Sunday, October 18, 2009

Special pleading: Iqbal and trademark

Found this interesting case while working on a comment for Mark McKenna’s forthcoming piece in the Iowa Law Review:

Hensley Manufacturing v. ProPride, Inc., 579 F.3d 603 (6th Cir. 2009)

Hensley sued ProPride for using the name and reputation of Jim Hensley, whose business Hensley had bought, in advertising its trailer hitches. ProPride ads featured Jim Hensley’s name and evoked his reputation as a designer, and also had a small disclaimer of past affiliation with Hensley Manufacturing. The district court dismissed the complaint as fair use as a matter of law. The court of appeals applied Iqbal and affirmed on the ground that the complaint failed to sufficiently allege use of a mark in a way that was likely to cause confusion as to source. Examining the ads at issue, as allowed on a motion to dismiss, the court concluded that ProPride used a separate, dissimilar mark for its products, and, although Hensley alleged confusion as to origin and sponsorship, the court found this a merely “conclusory and ‘formulaic recitation’” of the elements of an infringement claim. ProPride's use was not the type of use as a mark that can cause confusion. The court also agreed that ProPride had conclusively established that it had made a descriptive fair use of Jim Hensley’s name as a matter of law, rejecting ProPride’s argument that judgment on the pleadings was inappropriate in a trademark case. While “facts may exist” that showed consumer confusion, “mere speculation” was insufficient, and Hensley needed to allege those facts; absent them, Hensley failed to state a claim that was plausible on its face.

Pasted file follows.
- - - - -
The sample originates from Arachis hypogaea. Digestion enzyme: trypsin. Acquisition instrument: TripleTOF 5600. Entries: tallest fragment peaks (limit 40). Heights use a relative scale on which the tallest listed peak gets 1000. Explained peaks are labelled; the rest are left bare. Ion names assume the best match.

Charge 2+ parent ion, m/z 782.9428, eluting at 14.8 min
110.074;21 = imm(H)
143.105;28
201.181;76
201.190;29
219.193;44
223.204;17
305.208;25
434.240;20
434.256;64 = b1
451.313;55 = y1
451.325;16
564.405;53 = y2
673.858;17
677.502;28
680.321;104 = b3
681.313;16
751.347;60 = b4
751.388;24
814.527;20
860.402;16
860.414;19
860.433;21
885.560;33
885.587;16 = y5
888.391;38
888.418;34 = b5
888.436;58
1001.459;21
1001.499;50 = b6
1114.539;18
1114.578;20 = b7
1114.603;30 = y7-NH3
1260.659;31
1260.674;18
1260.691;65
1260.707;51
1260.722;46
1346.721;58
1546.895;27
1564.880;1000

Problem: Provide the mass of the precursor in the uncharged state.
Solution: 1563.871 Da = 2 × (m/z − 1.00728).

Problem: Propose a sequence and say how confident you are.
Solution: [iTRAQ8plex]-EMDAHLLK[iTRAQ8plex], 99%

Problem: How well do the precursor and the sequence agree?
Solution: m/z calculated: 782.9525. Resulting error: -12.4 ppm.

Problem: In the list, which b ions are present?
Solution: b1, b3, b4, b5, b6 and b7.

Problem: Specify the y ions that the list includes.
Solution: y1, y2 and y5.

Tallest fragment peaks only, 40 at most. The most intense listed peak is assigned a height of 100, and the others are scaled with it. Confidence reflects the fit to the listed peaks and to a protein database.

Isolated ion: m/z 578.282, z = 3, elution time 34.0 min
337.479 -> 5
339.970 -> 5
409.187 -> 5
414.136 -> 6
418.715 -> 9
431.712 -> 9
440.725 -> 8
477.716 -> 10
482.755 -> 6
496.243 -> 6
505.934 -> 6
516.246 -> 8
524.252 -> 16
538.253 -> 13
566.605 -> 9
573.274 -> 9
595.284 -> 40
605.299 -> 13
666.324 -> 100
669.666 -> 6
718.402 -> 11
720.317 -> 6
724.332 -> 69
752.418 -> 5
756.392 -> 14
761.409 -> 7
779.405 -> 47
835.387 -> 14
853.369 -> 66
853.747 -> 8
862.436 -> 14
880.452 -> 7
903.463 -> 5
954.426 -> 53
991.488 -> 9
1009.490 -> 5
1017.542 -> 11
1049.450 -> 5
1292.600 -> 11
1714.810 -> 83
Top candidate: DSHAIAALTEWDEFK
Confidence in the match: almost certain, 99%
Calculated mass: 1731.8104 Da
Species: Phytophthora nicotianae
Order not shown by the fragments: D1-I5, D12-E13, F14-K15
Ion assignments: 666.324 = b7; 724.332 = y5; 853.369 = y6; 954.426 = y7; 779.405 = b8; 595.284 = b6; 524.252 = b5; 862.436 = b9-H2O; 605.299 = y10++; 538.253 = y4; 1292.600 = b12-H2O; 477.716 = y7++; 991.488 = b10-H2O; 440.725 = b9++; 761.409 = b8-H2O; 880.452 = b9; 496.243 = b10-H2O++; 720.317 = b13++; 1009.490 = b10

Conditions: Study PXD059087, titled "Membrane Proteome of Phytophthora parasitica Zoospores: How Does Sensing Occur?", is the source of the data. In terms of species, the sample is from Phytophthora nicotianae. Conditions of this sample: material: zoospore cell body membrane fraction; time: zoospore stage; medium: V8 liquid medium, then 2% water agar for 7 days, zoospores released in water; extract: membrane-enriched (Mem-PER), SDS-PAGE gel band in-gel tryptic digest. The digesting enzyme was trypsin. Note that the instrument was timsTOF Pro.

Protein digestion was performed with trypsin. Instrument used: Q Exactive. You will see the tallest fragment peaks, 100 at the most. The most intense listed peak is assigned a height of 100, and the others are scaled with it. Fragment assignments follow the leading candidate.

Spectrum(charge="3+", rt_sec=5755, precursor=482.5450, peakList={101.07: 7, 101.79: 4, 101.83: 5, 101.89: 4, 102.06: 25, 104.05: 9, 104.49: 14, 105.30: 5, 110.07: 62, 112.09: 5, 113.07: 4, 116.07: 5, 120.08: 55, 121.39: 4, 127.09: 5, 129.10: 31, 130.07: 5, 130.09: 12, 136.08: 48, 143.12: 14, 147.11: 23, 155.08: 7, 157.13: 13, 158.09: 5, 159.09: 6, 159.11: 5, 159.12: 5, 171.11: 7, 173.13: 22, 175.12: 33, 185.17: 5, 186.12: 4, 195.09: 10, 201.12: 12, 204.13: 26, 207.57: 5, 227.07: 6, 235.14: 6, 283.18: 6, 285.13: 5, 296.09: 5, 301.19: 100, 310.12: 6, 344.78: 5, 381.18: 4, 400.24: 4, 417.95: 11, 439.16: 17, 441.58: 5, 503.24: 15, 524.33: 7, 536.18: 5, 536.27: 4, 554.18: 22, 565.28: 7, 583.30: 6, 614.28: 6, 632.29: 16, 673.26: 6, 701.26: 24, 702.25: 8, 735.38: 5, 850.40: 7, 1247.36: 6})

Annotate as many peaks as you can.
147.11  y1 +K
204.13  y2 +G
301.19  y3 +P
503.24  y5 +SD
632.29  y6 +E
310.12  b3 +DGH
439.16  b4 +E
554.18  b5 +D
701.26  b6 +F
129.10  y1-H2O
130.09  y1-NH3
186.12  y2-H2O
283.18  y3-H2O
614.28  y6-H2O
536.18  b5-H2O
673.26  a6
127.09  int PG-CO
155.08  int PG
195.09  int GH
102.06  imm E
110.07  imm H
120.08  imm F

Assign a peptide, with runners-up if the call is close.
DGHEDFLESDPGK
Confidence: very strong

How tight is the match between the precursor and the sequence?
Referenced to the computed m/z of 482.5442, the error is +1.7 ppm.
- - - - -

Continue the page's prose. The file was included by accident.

Iqbal fits into a pro-business trend at the Court, in the sense that most businesses think it’s in their interest to make it harder to sue. But this has distributional effects even among businesses, some of whom at least occasionally want to be plaintiffs. Thus, it will be very interesting to see how Iqbal plays out in Lanham Act law.


Sean Woodruff said...

Hensley Mfg. never bought any businesses from Jim Hensley as you have stated in this post.

RT said...

Woods: According to the opinion, the parties disagreed about how to characterize the earlier relationship; to decide the appeal, the court accepted what it thought was the most favorable characterization for the plaintiff. ("Hensley Manufacturing alleges that on February 22, 1994, it purchased the trailer hitch business of Jim Hensley-an inventor and designer of trailer hitches-as a going concern.") In general, I stick with what is alleged or found, because even if that's wrong, it's what turns into the governing law for the next case.